Ensure Education of Children Who Lost Parents to COVID-19: SC
7th June 2021 the Supreme Court of India in a suo moto case, “In Re Contagion of Covid 19 Virus in Children Protection Homes1”, accepting the suggestions of amicus curiae passed an order directing States, particularly, Telangana, Tamil Nadu, Kerala, Karnataka, Gujarat, Rajasthan Uttar Pradesh, Maharashtra, Bihar, and Jharkhand not to deny children education who have lost their parents amid COVID-19.
Mr. Gaurav Agrawal, the amicus curiae, was permitted to conduct interactions with the nodal officers of all State Governments of India and to take into account the recourse taken by the States for the children orphaned due to losing their parents to the pandemic. Accordingly, the above-mentioned states were identified for the purpose of obtaining relevant information further to which a report was furnished.
The suggestions included:
- Identification of children who are orphaned or lost either of their parents;
- Immediate relief to be given to such children;
- Child Welfare Committees (CWC) should conduct inquiries and pass suitable orders expeditiously and its implementation for welfare without delay;
- CWC and District Child Protection Officer (DCPO) should stay updated on children’s wellbeing periodically;
- Such children should not encounter any problems or discontinuance in education.
- For children studying in government schools, they should be permitted to continue the same.
- For children studying in private schools, the State Governments/Union Territories should take steps and direct the continuance of the children in those schools at least for period of six months by which time some arrangement can be worked out.
The Court accepted the above suggestions and gave the following direction to the above-mentioned States:
- The State Governments/Union Territories are directed to continue identifying the children who have become orphans or lost a parent after March 2020 either due to Covid-19 or otherwise and provide the data on the website of the NCPCR without any delay. The identification of the affected children can be done through Childline (1098), health officials, Panchayati Raj Institutions, police authorities, NGOs etc.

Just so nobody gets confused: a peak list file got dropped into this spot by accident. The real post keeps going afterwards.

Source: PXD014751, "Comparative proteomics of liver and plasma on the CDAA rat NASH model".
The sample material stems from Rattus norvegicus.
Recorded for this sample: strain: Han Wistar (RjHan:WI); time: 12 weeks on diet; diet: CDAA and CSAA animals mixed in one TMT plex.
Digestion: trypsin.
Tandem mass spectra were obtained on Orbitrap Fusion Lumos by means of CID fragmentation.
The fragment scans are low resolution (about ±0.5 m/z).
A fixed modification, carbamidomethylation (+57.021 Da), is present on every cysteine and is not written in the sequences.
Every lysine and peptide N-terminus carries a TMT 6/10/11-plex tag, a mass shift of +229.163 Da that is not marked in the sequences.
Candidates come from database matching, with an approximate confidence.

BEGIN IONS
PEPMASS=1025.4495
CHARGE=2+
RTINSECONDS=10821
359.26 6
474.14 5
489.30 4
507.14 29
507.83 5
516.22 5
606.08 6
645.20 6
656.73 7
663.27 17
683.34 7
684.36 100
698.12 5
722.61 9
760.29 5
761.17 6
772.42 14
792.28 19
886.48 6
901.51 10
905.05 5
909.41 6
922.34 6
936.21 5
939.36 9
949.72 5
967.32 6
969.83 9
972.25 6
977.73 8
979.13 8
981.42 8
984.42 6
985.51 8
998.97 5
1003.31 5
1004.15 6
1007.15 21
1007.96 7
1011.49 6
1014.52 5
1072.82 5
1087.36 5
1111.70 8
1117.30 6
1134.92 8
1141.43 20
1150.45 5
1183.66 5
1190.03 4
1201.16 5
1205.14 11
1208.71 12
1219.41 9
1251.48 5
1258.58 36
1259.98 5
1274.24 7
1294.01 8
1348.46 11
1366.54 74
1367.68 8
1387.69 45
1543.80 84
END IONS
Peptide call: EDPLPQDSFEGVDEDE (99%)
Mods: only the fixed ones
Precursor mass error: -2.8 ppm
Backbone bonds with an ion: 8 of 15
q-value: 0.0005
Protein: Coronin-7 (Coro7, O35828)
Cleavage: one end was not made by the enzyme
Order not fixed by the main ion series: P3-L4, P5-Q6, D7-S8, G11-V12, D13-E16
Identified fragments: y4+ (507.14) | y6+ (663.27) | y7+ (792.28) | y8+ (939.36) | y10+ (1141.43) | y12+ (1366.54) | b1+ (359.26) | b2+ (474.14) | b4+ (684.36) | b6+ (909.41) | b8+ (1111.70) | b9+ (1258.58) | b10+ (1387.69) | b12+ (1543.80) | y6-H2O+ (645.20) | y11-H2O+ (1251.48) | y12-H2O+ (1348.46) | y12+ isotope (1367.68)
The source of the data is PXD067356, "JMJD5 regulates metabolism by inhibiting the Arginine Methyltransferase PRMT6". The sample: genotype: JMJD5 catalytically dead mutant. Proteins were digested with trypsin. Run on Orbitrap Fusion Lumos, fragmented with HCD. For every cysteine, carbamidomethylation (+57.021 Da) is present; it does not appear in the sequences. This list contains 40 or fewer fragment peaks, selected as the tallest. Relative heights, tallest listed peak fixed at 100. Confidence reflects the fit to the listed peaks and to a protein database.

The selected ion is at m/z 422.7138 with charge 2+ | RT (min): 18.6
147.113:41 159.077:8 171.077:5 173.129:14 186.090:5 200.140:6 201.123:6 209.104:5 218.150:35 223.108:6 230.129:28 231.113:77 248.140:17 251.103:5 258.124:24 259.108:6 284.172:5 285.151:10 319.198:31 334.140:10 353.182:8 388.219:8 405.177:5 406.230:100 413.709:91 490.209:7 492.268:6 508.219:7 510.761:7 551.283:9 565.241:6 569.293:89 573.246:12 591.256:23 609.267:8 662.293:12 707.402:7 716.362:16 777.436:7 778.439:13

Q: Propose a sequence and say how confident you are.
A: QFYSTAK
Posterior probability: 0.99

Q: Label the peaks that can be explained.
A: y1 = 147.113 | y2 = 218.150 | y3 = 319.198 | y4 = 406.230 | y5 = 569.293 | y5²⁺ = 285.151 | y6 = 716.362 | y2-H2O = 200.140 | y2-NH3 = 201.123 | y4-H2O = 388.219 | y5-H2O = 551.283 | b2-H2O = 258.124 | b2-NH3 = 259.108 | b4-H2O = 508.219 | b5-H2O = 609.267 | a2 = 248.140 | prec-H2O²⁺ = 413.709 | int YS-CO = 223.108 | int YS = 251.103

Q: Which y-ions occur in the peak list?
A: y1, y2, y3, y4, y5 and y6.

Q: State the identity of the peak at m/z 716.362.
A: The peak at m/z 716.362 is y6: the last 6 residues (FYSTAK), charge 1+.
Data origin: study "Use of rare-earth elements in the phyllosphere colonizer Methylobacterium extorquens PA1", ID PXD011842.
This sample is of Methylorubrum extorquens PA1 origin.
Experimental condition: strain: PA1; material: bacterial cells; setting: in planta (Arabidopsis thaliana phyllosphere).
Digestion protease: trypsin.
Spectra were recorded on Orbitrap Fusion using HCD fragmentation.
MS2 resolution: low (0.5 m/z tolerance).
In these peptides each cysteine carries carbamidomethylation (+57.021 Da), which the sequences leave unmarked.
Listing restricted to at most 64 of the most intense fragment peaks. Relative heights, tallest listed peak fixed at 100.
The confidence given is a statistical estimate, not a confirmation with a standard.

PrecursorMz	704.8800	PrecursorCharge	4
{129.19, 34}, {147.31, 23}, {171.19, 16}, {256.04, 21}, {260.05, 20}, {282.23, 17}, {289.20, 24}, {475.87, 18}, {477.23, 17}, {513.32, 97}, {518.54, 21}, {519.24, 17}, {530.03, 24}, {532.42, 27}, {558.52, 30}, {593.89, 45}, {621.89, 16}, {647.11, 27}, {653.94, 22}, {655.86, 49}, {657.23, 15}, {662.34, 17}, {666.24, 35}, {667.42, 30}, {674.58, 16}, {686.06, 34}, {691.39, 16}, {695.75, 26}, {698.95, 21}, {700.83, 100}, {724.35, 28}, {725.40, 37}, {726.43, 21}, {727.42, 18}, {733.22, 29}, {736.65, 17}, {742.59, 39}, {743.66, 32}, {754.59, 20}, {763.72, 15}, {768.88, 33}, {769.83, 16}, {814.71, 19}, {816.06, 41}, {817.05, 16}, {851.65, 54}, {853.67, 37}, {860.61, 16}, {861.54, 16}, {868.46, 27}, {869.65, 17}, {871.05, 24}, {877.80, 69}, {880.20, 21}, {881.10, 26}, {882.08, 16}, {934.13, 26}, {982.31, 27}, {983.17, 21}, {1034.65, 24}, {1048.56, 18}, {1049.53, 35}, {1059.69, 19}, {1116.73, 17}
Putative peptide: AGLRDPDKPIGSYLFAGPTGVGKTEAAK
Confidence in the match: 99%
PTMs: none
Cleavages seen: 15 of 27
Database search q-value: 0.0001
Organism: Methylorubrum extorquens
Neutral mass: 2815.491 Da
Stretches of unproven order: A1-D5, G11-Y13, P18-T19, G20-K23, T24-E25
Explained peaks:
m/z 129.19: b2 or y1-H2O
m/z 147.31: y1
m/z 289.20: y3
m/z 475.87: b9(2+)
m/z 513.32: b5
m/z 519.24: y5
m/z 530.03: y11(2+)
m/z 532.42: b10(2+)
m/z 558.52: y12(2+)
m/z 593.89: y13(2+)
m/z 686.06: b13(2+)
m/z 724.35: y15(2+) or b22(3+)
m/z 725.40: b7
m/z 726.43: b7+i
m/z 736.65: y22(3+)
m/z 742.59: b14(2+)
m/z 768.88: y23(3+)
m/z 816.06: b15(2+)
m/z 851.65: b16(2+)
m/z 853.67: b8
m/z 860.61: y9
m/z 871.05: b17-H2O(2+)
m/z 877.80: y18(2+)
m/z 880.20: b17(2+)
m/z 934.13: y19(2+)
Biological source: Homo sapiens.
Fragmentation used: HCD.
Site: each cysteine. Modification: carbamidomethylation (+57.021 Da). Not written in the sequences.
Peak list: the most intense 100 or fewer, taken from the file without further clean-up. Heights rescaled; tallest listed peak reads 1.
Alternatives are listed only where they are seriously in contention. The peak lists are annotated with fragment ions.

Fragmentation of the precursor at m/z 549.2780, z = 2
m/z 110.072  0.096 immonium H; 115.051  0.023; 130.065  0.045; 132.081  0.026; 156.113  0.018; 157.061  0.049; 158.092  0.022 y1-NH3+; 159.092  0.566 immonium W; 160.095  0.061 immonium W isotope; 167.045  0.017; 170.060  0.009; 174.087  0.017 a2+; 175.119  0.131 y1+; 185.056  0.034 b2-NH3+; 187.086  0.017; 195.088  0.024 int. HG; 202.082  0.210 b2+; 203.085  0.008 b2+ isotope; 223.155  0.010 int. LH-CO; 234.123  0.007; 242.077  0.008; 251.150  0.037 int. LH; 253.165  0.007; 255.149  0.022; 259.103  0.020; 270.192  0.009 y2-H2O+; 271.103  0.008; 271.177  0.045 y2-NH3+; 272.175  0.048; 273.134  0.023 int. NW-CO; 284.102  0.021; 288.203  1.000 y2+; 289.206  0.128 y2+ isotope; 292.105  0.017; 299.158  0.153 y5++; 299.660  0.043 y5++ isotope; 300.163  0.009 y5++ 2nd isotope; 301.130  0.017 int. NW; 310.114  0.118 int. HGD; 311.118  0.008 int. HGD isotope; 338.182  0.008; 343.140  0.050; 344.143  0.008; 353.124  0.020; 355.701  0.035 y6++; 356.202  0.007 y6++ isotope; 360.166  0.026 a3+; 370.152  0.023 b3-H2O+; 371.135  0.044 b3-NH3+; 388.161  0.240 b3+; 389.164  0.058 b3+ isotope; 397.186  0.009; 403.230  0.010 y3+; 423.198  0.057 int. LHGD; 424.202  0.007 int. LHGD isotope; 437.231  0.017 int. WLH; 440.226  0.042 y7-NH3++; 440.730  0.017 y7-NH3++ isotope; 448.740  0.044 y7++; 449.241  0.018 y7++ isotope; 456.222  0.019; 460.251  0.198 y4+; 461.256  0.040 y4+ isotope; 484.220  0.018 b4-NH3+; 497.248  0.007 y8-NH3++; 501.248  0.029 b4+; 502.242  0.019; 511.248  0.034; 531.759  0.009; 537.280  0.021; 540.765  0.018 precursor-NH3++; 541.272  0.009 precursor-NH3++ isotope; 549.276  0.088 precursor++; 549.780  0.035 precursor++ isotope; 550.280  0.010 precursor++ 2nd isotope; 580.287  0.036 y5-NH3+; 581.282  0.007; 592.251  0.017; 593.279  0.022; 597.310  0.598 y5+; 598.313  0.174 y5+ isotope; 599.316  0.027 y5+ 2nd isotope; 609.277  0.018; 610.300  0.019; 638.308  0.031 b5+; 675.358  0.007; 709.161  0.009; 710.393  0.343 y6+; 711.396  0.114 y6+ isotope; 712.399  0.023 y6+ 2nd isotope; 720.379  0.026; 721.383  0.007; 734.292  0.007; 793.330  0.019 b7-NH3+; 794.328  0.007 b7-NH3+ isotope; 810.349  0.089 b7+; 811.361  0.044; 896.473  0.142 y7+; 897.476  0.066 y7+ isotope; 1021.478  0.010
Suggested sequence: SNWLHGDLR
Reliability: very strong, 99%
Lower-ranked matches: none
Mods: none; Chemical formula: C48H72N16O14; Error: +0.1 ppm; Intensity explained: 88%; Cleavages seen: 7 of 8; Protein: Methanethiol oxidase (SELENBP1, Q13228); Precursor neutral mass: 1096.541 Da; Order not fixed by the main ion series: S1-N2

- The DCPO is directed to contact the affected child and his guardian immediately on receipt of information about the death of the parent/parents. Assessment shall be made about the suitability and willingness of the guardian to take care of the child. The DCPU should ensure that adequate provisions are made for ration, food, medicine, clothing etc. for the affected child. Financial assistance to which the disconsolate child is entitled to under the prevailing schemes by the Central Government and the State Governments/Union Territories should be provided without any delay.
- The DCPO should furnish his phone number and the name and phone number of the local official who can be contacted by the guardian and the child. There should be a regular follow up by the concerned authorities with the child at least once in a month.
- If the DCPO is of the prima facie opinion that the guardian is not suitable to take care of the child, he should produce the child before the CWC immediately.
- CWC should provide for the essential needs of the child during the pendency of the inquiry without fail. The inquiry should be completed expeditiously. CWC shall ensure that all financial benefits to which the child is entitled are provided without any delay.
- The State Governments/Union Territories are directed to make provisions for continuance of education of the children both in Government as well as in private schools.
- The State Governments/Union Territories are directed to take action against those NGOs/individuals who are indulging in illegal adoptions.
- Wide publicity should be given to the provisions of the JJ Act, 2015 and the prevailing schemes of the Union of India and the State Governments/Union Territories which would benefit the affected children.
- DPCO shall take the assistance of government servants at the Gram Panchayat level to monitor the welfare of the disconsolate children who are devastated by the catastrophe of losing their parent/parents.
In conclusion, the Court said:
It is concerned with the implementation of the schemes that are in place to meet the essential needs of the affected children forthwith. There is a need for continuous monitoring of the implementation of the schemes in favour of the affected children.
The Supreme Court noted in the order that 30,071 children have become orphans or have lost one parent or abandoned due to COVID-19 as per data collected till June 6, 2021.
Rasmita Behera | Research Intern | EduLegaL
Swapna Iyer | Legal Editor | EduLegaL